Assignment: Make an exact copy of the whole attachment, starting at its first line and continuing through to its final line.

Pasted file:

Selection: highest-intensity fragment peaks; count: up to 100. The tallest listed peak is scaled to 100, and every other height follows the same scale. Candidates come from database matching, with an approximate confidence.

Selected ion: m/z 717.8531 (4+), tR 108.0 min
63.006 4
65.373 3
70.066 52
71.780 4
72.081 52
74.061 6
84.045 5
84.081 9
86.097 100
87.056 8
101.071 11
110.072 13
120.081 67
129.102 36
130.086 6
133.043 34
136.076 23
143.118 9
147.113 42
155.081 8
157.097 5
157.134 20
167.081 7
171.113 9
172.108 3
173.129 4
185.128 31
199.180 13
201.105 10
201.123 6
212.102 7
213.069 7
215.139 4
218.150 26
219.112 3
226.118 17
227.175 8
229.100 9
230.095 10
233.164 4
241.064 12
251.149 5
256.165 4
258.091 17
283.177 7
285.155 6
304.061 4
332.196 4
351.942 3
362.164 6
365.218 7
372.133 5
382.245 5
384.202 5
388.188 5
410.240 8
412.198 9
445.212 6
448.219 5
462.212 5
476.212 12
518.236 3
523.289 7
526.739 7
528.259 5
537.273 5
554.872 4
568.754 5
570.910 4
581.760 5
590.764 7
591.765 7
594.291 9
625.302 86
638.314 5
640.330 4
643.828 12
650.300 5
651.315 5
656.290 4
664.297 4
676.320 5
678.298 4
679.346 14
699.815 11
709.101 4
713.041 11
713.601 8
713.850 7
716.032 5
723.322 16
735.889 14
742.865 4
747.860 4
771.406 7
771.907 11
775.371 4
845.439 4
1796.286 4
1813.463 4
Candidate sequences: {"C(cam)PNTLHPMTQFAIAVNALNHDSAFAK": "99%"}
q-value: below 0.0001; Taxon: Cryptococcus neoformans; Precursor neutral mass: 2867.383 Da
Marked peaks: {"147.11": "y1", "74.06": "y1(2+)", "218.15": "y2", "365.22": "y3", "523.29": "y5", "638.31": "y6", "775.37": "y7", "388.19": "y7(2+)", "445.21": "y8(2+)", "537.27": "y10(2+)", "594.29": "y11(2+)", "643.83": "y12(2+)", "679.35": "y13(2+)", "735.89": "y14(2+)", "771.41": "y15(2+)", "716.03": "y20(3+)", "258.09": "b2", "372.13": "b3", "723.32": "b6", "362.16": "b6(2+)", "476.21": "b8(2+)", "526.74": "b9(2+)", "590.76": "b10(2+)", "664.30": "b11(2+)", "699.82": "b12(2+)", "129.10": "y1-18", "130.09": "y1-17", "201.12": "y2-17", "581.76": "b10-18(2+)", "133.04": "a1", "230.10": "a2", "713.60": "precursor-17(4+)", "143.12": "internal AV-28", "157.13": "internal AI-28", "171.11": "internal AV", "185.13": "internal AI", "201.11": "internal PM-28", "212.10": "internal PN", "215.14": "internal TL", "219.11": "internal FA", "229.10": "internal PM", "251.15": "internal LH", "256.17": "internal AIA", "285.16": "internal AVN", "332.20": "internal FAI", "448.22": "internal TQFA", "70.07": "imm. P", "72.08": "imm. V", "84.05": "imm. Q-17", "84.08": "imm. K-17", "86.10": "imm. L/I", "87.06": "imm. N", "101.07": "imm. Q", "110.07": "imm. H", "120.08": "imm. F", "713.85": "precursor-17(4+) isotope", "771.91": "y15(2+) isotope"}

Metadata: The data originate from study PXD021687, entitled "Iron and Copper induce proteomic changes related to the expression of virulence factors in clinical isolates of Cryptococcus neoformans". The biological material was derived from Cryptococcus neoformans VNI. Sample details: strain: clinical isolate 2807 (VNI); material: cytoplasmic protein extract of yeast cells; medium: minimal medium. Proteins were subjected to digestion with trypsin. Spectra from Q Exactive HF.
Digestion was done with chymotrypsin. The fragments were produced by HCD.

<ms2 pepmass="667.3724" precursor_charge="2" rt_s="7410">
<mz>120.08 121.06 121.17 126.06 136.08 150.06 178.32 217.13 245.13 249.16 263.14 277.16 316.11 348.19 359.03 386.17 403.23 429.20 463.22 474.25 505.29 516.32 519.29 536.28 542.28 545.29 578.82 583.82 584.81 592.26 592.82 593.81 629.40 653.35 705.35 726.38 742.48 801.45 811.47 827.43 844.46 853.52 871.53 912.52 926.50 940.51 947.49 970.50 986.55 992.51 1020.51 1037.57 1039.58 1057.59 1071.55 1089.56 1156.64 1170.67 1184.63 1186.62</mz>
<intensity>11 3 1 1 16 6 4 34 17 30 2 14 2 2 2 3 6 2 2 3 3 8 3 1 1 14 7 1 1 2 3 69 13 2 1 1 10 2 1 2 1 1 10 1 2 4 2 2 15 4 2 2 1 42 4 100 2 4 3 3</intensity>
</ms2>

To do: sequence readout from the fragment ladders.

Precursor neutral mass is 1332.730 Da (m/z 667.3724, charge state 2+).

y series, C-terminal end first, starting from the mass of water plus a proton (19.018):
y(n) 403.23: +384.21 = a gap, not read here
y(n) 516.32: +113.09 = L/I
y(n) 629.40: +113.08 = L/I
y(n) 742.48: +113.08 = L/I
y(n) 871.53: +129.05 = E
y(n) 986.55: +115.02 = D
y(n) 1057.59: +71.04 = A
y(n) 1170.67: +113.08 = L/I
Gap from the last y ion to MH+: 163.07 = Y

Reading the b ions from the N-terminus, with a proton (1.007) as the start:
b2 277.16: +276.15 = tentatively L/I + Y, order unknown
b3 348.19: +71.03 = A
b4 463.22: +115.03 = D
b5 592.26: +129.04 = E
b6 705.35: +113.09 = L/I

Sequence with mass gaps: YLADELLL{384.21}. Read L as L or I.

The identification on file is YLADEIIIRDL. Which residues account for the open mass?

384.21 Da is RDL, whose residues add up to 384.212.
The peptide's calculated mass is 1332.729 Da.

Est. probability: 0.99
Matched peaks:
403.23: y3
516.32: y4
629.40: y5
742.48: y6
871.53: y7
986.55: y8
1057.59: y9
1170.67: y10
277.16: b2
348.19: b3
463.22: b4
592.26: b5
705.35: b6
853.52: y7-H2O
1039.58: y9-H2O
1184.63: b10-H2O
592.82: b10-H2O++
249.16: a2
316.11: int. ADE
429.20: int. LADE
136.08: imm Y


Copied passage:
Selection: highest-intensity fragment peaks; count: up to 100. The tallest listed peak is scaled to 100, and every other height follows the same scale. Candidates come from database matching, with an approximate confidence.

Selected ion: m/z 717.8531 (4+), tR 108.0 min
63.006 4
65.373 3
70.066 52
71.780 4
72.081 52
74.061 6
84.045 5
84.081 9
86.097 100
87.056 8
101.071 11
110.072 13
120.081 67
129.102 36
130.086 6
133.043 34
136.076 23
143.118 9
147.113 42
155.081 8
157.097 5
157.134 20
167.081 7
171.113 9
172.108 3
173.129 4
185.128 31
199.180 13
201.105 10
201.123 6
212.102 7
213.069 7
215.139 4
218.150 26
219.112 3
226.118 17
227.175 8
229.100 9
230.095 10
233.164 4
241.064 12
251.149 5
256.165 4
258.091 17
283.177 7
285.155 6
304.061 4
332.196 4
351.942 3
362.164 6
365.218 7
372.133 5
382.245 5
384.202 5
388.188 5
410.240 8
412.198 9
445.212 6
448.219 5
462.212 5
476.212 12
518.236 3
523.289 7
526.739 7
528.259 5
537.273 5
554.872 4
568.754 5
570.910 4
581.760 5
590.764 7
591.765 7
594.291 9
625.302 86
638.314 5
640.330 4
643.828 12
650.300 5
651.315 5
656.290 4
664.297 4
676.320 5
678.298 4
679.346 14
699.815 11
709.101 4
713.041 11
713.601 8
713.850 7
716.032 5
723.322 16
735.889 14
742.865 4
747.860 4
771.406 7
771.907 11
775.371 4
845.439 4
1796.286 4
1813.463 4
Candidate sequences: {"C(cam)PNTLHPMTQFAIAVNALNHDSAFAK": "99%"}
q-value: below 0.0001; Taxon: Cryptococcus neoformans; Precursor neutral mass: 2867.383 Da
Marked peaks: {"147.11": "y1", "74.06": "y1(2+)", "218.15": "y2", "365.22": "y3", "523.29": "y5", "638.31": "y6", "775.37": "y7", "388.19": "y7(2+)", "445.21": "y8(2+)", "537.27": "y10(2+)", "594.29": "y11(2+)", "643.83": "y12(2+)", "679.35": "y13(2+)", "735.89": "y14(2+)", "771.41": "y15(2+)", "716.03": "y20(3+)", "258.09": "b2", "372.13": "b3", "723.32": "b6", "362.16": "b6(2+)", "476.21": "b8(2+)", "526.74": "b9(2+)", "590.76": "b10(2+)", "664.30": "b11(2+)", "699.82": "b12(2+)", "129.10": "y1-18", "130.09": "y1-17", "201.12": "y2-17", "581.76": "b10-18(2+)", "133.04": "a1", "230.10": "a2", "713.60": "precursor-17(4+)", "143.12": "internal AV-28", "157.13": "internal AI-28", "171.11": "internal AV", "185.13": "internal AI", "201.11": "internal PM-28", "212.10": "internal PN", "215.14": "internal TL", "219.11": "internal FA", "229.10": "internal PM", "251.15": "internal LH", "256.17": "internal AIA", "285.16": "internal AVN", "332.20": "internal FAI", "448.22": "internal TQFA", "70.07": "imm. P", "72.08": "imm. V", "84.05": "imm. Q-17", "84.08": "imm. K-17", "86.10": "imm. L/I", "87.06": "imm. N", "101.07": "imm. Q", "110.07": "imm. H", "120.08": "imm. F", "713.85": "precursor-17(4+) isotope", "771.91": "y15(2+) isotope"}

Metadata: The data originate from study PXD021687, entitled "Iron and Copper induce proteomic changes related to the expression of virulence factors in clinical isolates of Cryptococcus neoformans". The biological material was derived from Cryptococcus neoformans VNI. Sample details: strain: clinical isolate 2807 (VNI); material: cytoplasmic protein extract of yeast cells; medium: minimal medium. Proteins were subjected to digestion with trypsin. Spectra from Q Exactive HF.
Digestion was done with chymotrypsin. The fragments were produced by HCD.

<ms2 pepmass="667.3724" precursor_charge="2" rt_s="7410">
<mz>120.08 121.06 121.17 126.06 136.08 150.06 178.32 217.13 245.13 249.16 263.14 277.16 316.11 348.19 359.03 386.17 403.23 429.20 463.22 474.25 505.29 516.32 519.29 536.28 542.28 545.29 578.82 583.82 584.81 592.26 592.82 593.81 629.40 653.35 705.35 726.38 742.48 801.45 811.47 827.43 844.46 853.52 871.53 912.52 926.50 940.51 947.49 970.50 986.55 992.51 1020.51 1037.57 1039.58 1057.59 1071.55 1089.56 1156.64 1170.67 1184.63 1186.62</mz>
<intensity>11 3 1 1 16 6 4 34 17 30 2 14 2 2 2 3 6 2 2 3 3 8 3 1 1 14 7 1 1 2 3 69 13 2 1 1 10 2 1 2 1 1 10 1 2 4 2 2 15 4 2 2 1 42 4 100 2 4 3 3</intensity>
</ms2>

To do: sequence readout from the fragment ladders.

Precursor neutral mass is 1332.730 Da (m/z 667.3724, charge state 2+).

y series, C-terminal end first, starting from the mass of water plus a proton (19.018):
y(n) 403.23: +384.21 = a gap, not read here
y(n) 516.32: +113.09 = L/I
y(n) 629.40: +113.08 = L/I
y(n) 742.48: +113.08 = L/I
y(n) 871.53: +129.05 = E
y(n) 986.55: +115.02 = D
y(n) 1057.59: +71.04 = A
y(n) 1170.67: +113.08 = L/I
Gap from the last y ion to MH+: 163.07 = Y

Reading the b ions from the N-terminus, with a proton (1.007) as the start:
b2 277.16: +276.15 = tentatively L/I + Y, order unknown
b3 348.19: +71.03 = A
b4 463.22: +115.03 = D
b5 592.26: +129.04 = E
b6 705.35: +113.09 = L/I

Sequence with mass gaps: YLADELLL{384.21}. Read L as L or I.

The identification on file is YLADEIIIRDL. Which residues account for the open mass?

384.21 Da is RDL, whose residues add up to 384.212.
The peptide's calculated mass is 1332.729 Da.

Est. probability: 0.99
Matched peaks:
403.23: y3
516.32: y4
629.40: y5
742.48: y6
871.53: y7
986.55: y8
1057.59: y9
1170.67: y10
277.16: b2
348.19: b3
463.22: b4
592.26: b5
705.35: b6
853.52: y7-H2O
1039.58: y9-H2O
1184.63: b10-H2O
592.82: b10-H2O++
249.16: a2
316.11: int. ADE
429.20: int. LADE
136.08: imm Y